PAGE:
The Picardy spaniel is one of the less well-known spaniel breeds in the UK, but one that is rather more popular in their home country of France, where dogs of the breed have a long recorded history as hunting, pointing and retrieving working dogs as well as pets.
The Picardy spaniel is not currently recognised by the UK Kennel Club, although they are recognised by a number of other well-regarded breed registries across the world. However, the relatively small number of dogs of the breed in the UK means that there isn’t a great enough population of breeding stock here for a formal breed standard to be established for showing purposes at this time.
This also means that if you have decided to buy a Picardy spaniel in the UK, you might have to look around for some time before you find a litter offered for sale, and potentially, need to join a waiting list.
Before you commit to buying a dog of any breed, it is important to do your research and ensure that you know what you are getting into before you commit to a purchase. One of the most important elements of this – as well as finding out about the breed’s general temperament and activity levels – is to investigate the health of the breed in question, and whether or not they are prone to suffering from any health problems.
Dogs of the Picardy spaniel breed tend to be robust, healthy and fit for life, but they do have an elevated predisposition to suffering from a few health issues, and two of these are called entropion and ectropion respectively. These are both conditions that can affect the dog’s eyes.
In this article we will talk about entropion and ectropion in the Picardy spaniel dog breed, examining how such conditions affect dogs, why the breed has higher risk factors for them, and what these conditions mean for prospective puppy buyers. Read on to learn more.
Ectropion and entropion are two separate conditions that can affect the eyes, and the Picardy spaniel has elevated risk factors to potentially develop either condition, depending on the conformation of their eyes and face.
Both ectropion and entropion are hereditary disorders that are more prevalent within the Picardy spaniel breed due to their conformation. Ectropion is the term used to refer to lower eyelids that turn outwards and droop excessively, which can lead to soreness, inflammation, excessive tear production and tear staining. It also makes the dog’s eyes more prone to developing infections or picking up foreign bodies within the eye.
Entropion is the opposite of this – eyelids that turn or fold inwards towards the eye itself, which can cause the dog’s eyelashes to rub and irritate their eyeballs, causing problems like a discharge from the eyes, pain, corneal ulceration, excessive tear production and various other things too.
Both entropion and ectropion are considered to be hereditary disorders, which are passed on from parent dogs to their young. This means that if an adult dog has entropion or ectropion, their offspring also have a higher risk of developing such conditions, depending of course on the genetic input from the other dog within the mating match too.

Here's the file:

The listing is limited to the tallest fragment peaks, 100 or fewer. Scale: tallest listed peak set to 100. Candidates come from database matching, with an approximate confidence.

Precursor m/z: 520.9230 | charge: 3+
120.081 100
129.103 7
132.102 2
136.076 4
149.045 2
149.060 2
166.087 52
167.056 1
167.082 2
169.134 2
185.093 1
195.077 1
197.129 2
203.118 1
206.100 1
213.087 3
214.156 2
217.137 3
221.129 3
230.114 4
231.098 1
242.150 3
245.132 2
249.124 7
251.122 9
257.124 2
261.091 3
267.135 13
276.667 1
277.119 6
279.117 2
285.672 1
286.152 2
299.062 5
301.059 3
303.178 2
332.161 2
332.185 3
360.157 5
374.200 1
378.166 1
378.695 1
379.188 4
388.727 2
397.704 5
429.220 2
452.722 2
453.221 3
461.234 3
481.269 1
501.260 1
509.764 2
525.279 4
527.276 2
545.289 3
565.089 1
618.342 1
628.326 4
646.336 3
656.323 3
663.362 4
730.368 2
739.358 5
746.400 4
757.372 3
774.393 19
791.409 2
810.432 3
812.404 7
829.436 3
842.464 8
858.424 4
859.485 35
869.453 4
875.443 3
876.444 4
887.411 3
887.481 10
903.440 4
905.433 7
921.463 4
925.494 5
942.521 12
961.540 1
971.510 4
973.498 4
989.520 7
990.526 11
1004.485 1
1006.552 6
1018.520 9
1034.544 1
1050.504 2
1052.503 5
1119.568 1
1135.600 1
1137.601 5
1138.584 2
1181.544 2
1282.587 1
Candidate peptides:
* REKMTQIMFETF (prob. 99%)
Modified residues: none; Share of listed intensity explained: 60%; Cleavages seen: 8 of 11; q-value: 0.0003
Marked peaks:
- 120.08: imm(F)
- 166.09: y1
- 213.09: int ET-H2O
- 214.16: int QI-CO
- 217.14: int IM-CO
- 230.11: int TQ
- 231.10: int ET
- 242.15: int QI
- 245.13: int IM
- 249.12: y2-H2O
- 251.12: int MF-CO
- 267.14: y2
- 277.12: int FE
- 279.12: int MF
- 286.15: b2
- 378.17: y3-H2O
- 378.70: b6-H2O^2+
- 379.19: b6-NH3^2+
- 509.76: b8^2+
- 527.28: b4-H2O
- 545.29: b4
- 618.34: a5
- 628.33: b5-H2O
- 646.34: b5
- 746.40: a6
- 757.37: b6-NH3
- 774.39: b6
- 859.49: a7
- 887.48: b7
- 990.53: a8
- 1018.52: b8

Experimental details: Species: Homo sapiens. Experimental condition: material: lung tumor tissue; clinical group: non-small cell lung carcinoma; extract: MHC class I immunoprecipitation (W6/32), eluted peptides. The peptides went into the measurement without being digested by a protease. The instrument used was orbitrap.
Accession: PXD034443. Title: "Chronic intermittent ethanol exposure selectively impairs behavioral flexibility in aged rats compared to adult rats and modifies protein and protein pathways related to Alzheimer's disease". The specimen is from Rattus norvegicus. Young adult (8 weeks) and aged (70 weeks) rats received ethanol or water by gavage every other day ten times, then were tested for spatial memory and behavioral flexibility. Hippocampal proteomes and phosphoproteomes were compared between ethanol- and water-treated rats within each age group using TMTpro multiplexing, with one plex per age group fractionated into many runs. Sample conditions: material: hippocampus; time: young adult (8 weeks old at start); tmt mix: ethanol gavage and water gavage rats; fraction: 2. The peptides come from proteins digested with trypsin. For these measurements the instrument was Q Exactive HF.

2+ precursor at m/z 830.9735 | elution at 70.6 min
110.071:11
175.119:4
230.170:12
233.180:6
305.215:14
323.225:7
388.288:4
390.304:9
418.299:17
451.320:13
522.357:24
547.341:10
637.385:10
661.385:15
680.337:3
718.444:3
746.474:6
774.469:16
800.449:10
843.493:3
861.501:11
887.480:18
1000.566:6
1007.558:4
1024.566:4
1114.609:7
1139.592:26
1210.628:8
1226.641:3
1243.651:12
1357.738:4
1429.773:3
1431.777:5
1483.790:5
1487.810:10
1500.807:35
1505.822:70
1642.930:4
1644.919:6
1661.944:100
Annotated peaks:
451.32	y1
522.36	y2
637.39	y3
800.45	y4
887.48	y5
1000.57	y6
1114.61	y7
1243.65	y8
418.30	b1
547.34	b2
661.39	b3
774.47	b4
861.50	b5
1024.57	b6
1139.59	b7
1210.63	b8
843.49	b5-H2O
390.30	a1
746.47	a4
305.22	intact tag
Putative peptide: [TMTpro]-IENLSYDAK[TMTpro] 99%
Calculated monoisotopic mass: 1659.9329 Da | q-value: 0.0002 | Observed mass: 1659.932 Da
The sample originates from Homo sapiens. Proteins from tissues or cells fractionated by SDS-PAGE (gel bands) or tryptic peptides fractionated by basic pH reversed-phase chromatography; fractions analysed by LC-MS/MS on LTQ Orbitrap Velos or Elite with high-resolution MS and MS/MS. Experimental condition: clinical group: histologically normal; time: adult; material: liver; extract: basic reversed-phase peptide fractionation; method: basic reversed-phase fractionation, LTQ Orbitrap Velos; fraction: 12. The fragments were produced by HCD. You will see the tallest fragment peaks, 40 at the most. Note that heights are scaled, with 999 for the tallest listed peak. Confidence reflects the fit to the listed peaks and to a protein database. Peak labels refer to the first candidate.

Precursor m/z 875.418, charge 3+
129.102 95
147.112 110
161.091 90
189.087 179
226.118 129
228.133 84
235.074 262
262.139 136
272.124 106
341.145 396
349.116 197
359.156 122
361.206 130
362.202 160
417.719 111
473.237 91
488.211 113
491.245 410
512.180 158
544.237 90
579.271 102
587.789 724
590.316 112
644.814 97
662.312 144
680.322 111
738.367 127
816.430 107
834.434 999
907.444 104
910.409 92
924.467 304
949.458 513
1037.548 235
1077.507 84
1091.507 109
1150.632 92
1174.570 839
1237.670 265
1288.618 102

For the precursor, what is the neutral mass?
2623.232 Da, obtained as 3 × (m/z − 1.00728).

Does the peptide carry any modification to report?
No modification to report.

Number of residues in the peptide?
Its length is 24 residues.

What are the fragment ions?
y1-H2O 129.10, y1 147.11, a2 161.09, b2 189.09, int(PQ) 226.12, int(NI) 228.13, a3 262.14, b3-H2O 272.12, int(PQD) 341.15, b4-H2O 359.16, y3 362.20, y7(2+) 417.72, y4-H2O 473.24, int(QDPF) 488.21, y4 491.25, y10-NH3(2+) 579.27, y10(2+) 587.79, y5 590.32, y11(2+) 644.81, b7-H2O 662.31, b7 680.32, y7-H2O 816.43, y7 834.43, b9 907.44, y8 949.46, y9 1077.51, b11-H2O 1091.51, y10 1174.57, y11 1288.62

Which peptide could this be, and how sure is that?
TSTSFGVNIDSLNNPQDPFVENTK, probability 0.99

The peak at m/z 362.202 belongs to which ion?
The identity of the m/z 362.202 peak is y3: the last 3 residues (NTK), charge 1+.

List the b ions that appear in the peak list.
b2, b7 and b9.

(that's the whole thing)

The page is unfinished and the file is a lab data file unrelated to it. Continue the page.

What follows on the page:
Because pups inherit a combination of genes from both sides of their lineage, not all dogs that have a parent with either entropion or ectropion will themselves inherit it.
The conformation of the Picardy spaniel’s face, with its large, soulful eyes places the breed at higher risk of eye problems, and when you take into account the limited number of individual unrelated dogs of the breed within the UK that form the breed’s core genetic stock for future litters, it is easier to see how a conformation problem can become spread across a breed, particularly a breed that isn’t common.
The problems that entropion and ectropion can cause for your dog are usually obvious to see, and your vet will be able to make a formal diagnosis after examining your dog.
Whilst entropion and ectropion are two separate conditions that are essentially the opposite of each other, many of the symptoms that they can cause are the same.
If your dog’s eyelashes appear to be pointing in towards their eyes and their eyes are sore, inflamed, damaged or otherwise not quite right, this may indicate entropion.
If the dog’s lower eyelids are very prominent and look red or sore, this may indicate ectropion.
Both conditions can cause excessive tear production, soreness, irritation, pain, infections, and damage to the cornea.
Currently there is no DNA test or health screening protocol in place to predict the risk factors within any given mating match for their future pups’ chances of developing ectropion or entropion.
However, if either parent dog suffered from either condition, the chances of the Picardy spaniel puppies inheriting the same condition are much higher.
When you visit a Picardy spaniel breeder to view a litter, take a good look at the eyes of the dam and the sire too, if present. Ask the breeder if either parent dog or any of the litter’s other close relatives suffered from either condition, and what the breeder perceives the risk factors to be for their own litter.